Eric I find it funny you're stating these things like facts. The even funnier part is that you have about 5' of chain in your rode. So you know all about chain rodes.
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Old 07-17-2015, 04:42 PM   #89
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Quote:
Dannc wrote;

"A chain rode on the bottom helps hold the boat in place"
Quote:
Eric wrote; I don't think so.
I think it's pretty obvious that the chain lying on the bottom keeps the boat in place until such time as the pressure applied to the boat by wind and/or current lifts the chain off the bottom.

Weight is weight. It doesn't matter if it's a length of chain or an anchor or a big rock. Until that weight is moved, it will hold whatever is attached to it in place.

The photo below was taken on a day when we happened to use our trip line and float. The length of the float line was adjusted to account for the tide range, but otherwise it had no other slack in it. So it floated more or less directly above the anchor.

We always use a scope of 5:1 to 7:1. And we deploy our anchor by lowering it as we are drifting back, thus paying out the chain, and then we set the anchor using the boat. Once we've stopped backing against the rode the boat moves forward as the chain sags back onto the bottom.

The place the photo was taken is a small bay in which the current changes almost continuously. So the boat never just sits in one place unless there's enough wind to make it do that. The end result is the boat is always moving around, sometimes describing a complete circle over time.

And guess what the boat was circling on this day. Not the anchor; the boat never got anywhere near the trip line float. It circled the spot on the bottom where the chain touched down from the pulpit.

Granted, the force applied to the boat was not great. So the weight of the chain was sufficient to keep the boat in the same place more or less. The anchor, in this particular instance and all the other instances like it, played no role whatsoever in keeping the boat in place because the "strain" on the rode never overcame the weight of the chain lying on the bottom so a good portion of the chain never moved and thus never transmitted the pull of the boat to the anchor.

If the wind had come up, absolutely the anchor would have begun to play a role. The chain would have been pulled on and picked up and if the wind was strong enough eventually the pull of the boat would have been transmitted all the way down to the anchor.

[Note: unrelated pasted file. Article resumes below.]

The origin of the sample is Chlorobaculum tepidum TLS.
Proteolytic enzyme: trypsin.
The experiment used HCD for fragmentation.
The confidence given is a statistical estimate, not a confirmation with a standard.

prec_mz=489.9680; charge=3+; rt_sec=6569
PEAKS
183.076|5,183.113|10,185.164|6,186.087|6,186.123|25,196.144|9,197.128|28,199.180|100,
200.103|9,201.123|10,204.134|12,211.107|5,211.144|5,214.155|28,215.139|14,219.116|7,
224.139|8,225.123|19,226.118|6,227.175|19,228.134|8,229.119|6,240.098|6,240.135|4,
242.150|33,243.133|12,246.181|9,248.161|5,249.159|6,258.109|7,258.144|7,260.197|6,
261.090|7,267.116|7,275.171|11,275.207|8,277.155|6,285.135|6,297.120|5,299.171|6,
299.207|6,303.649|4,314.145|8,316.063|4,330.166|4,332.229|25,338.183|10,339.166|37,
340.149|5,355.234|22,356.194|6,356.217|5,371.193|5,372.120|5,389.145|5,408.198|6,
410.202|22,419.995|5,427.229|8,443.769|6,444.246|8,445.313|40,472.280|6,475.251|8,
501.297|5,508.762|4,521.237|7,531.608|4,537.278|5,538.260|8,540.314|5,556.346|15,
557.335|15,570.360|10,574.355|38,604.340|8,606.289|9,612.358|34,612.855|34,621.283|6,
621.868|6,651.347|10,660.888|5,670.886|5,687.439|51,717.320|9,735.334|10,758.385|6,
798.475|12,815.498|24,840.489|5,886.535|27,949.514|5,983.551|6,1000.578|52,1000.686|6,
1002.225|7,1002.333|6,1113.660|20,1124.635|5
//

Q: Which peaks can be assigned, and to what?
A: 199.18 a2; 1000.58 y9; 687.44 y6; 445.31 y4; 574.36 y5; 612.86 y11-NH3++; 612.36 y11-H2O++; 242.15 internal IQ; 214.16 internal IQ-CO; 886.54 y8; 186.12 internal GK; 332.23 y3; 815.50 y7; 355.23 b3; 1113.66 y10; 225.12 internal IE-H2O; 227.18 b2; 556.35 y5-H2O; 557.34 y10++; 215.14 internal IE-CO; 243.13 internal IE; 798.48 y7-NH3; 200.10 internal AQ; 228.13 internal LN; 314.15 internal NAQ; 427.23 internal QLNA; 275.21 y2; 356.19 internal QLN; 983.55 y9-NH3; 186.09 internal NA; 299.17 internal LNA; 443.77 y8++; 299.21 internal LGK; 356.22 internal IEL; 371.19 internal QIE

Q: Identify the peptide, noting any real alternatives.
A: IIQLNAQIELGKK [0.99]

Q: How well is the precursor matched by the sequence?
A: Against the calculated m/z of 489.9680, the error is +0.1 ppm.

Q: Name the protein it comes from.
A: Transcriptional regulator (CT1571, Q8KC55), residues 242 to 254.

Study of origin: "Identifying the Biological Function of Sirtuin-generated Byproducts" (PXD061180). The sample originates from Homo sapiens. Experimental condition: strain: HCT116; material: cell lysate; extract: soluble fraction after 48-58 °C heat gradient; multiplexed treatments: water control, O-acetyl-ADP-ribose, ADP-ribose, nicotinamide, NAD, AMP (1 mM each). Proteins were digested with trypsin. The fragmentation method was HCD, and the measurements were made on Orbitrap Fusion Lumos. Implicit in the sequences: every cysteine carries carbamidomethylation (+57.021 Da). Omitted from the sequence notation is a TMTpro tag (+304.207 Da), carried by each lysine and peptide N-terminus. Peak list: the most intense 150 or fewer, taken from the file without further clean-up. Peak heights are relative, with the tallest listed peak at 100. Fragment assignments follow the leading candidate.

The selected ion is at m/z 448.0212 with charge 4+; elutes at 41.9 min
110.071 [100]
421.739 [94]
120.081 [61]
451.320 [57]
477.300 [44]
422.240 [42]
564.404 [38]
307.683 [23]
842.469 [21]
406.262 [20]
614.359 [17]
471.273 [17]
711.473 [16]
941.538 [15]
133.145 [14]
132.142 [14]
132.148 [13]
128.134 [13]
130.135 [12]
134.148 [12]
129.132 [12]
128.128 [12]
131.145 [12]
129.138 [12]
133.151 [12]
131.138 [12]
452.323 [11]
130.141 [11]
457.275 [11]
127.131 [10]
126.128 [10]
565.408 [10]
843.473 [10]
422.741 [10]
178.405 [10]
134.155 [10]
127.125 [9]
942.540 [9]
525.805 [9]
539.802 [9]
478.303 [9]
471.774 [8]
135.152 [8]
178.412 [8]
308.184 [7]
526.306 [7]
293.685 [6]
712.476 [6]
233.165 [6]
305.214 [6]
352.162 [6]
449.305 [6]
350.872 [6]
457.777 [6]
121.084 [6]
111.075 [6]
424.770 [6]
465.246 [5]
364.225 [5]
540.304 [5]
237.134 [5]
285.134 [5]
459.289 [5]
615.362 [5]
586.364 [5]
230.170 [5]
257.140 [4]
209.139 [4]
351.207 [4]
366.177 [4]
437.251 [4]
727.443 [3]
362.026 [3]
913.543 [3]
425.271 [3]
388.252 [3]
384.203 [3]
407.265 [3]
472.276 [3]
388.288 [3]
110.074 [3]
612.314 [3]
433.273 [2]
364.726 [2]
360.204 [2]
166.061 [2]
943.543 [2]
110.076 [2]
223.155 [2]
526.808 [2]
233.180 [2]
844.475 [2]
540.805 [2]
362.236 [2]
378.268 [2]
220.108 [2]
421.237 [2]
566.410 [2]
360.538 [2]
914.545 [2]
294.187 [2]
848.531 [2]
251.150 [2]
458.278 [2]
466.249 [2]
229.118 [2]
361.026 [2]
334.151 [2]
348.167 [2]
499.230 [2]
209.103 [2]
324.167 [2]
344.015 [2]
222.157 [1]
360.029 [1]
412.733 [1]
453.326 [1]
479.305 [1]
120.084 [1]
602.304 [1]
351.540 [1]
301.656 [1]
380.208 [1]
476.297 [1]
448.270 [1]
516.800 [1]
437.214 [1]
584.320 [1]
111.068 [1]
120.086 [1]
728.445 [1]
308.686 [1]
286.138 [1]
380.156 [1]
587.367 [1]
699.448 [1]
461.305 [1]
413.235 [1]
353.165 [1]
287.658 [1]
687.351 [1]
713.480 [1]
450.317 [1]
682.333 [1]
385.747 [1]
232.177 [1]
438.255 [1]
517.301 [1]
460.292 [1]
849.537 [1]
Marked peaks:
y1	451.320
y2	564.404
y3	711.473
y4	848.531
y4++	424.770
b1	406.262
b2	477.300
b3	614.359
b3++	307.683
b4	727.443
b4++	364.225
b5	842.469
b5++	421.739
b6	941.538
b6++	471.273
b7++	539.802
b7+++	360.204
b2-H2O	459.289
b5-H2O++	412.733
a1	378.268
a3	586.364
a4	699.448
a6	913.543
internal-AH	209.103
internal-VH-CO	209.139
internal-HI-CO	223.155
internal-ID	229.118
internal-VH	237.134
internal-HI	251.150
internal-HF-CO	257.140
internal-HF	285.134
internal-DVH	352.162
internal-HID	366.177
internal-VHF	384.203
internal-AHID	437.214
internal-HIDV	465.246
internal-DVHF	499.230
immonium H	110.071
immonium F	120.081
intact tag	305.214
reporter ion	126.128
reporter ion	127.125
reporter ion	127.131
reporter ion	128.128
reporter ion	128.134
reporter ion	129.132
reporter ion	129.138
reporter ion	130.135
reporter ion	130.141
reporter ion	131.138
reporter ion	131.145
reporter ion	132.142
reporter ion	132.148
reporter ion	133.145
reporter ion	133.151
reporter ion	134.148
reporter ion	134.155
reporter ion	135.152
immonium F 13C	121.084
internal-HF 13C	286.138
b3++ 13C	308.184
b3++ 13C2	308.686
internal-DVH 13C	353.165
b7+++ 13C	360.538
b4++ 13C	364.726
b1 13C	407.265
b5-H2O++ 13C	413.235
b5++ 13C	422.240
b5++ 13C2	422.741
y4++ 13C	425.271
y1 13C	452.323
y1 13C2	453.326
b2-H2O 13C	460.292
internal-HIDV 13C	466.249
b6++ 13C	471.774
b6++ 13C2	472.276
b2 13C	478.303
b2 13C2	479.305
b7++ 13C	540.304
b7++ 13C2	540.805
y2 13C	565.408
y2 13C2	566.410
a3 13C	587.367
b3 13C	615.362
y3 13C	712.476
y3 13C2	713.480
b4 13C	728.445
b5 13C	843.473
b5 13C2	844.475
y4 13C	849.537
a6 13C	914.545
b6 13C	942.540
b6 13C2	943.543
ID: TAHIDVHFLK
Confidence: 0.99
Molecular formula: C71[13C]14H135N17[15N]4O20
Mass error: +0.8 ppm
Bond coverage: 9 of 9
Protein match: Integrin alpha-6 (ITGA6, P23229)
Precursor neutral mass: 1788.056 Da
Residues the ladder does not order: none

But to say the weight of the chain doesn't keep the boat in place is to contradict some fairly proven principles, like gravity.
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Old 07-17-2015, 05:02 PM   #90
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Dare I Say Another Anchor Article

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I think it's pretty obvious that the chain lying on the bottom keeps the boat in place until such time as the pressure on the boat lifts the chain off the bottom.

Weight is weight. It doesn't matter if it's a length of chain or an anchor or a big rock. Until that weight is moved, it will hold whatever is attached to it in place.

The photo below was taken on a day when we happened to use our trip line and float. The length of the float line was adjusted to account for the tide range, but otherwise it had no other slack in it. So it floated more or less directly above the anchor.

We always use a scope of 5:1 to 7:1. And we deploy our anchor by lowering it as we are drifting back, thus paying out the chain, and then we set the anchor using the boat. Once we've stopped backing against the rode the boat moves forward as the chain sags back onto the bottom.

The place the photo was taken is a small bay in which the current changes almost continuously. So the boat never just sits in one place unless there's enough wind to make it do that. The end result is the boat is always moving around, sometimes describing a complete circle over time.

And guess what the boat was circling on this day. Not the anchor; the boat never got anywhere near the trip line float. It circled the spot on the bottom where the chain touched down from the pulpit.

Granted, the force applied to the boat was not great. So the weight of the chain was sufficient to keep the boat in the same place more or less. The anchor, in this particular instance and all the other instances like it, played no role whatsoever in keeping the boat in place because the "strain" on the rode never overcame the weight of the chain lying on the bottom so a good portion of the chain never moved and thus never transmitted the pull of the boat to the anchor.

If the wind had come up, absolutely the anchor would have begun to play a role. The chain would have been pulled on and picked up and if the wind was strong enough eventually the pull of the boat would be transmitted all the way down to the anchor.

But to say the weight of the chain doesn't keep the boat in place is to contradict some fairly proven principles, like gravity.

We do the same thing. Try to reverse with enough power to set the anchor and pull all the catenary out of the chain.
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Old 07-17-2015, 05:15 PM   #91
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Originally Posted by Marin View Post
Regarding the anchoring of ships, Rick Boggs just sent me this link to a document which defines how anchor and chain size is to be determined based on the formula characteristics of the ship, how the anchor is to be set (note that they say the pull of the chain or cable on the anchor should be horizontal), and a whole bunch of other definitions and requirements.